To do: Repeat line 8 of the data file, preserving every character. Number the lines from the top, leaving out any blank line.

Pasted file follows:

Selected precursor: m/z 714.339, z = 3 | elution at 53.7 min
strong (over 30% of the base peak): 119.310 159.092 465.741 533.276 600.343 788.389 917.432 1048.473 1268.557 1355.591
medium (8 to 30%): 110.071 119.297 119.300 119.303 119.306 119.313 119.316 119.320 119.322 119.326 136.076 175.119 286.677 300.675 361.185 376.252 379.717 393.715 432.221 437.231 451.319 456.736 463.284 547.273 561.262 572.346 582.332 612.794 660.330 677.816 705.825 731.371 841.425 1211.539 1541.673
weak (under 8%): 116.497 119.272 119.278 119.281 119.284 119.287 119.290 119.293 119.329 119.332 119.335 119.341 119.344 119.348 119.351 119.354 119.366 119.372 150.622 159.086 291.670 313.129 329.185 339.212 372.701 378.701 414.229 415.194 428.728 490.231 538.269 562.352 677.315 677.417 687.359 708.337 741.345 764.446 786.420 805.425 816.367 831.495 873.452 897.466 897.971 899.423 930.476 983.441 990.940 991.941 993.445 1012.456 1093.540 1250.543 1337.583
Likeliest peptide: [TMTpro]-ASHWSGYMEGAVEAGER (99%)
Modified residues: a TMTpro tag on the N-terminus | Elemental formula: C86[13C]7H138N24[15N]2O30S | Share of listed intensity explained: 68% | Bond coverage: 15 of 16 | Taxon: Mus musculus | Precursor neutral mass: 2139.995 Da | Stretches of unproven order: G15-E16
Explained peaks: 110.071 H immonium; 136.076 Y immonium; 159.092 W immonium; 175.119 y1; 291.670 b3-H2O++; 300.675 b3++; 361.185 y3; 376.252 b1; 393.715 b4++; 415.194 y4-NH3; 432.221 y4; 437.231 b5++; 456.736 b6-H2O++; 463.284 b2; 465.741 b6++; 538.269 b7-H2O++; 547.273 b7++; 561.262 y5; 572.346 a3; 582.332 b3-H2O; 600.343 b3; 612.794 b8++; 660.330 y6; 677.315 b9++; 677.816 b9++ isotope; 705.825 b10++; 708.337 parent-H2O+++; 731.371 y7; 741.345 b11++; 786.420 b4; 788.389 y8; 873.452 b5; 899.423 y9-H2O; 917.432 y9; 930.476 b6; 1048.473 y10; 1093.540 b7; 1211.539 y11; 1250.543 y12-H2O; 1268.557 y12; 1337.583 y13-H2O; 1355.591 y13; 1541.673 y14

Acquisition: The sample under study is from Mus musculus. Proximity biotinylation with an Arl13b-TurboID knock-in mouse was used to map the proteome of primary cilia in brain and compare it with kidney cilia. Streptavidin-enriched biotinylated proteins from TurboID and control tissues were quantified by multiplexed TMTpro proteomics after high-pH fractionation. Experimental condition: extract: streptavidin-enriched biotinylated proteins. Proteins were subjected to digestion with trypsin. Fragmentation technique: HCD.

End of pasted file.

Acquisition: The sample under study is from Mus musculus. Proximity biotinylation with an Arl13b-TurboID knock-in mouse was used to map the proteome of primary cilia in brain and compare it with kidney cilia. Streptavidin-enriched biotinylated proteins from TurboID and control tissues were quantified by multiplexed TMTpro proteomics after high-pH fractionation. Experimental condition: extract: streptavidin-enriched biotinylated proteins. Proteins were subjected to digestion with trypsin. Fragmentation technique: HCD.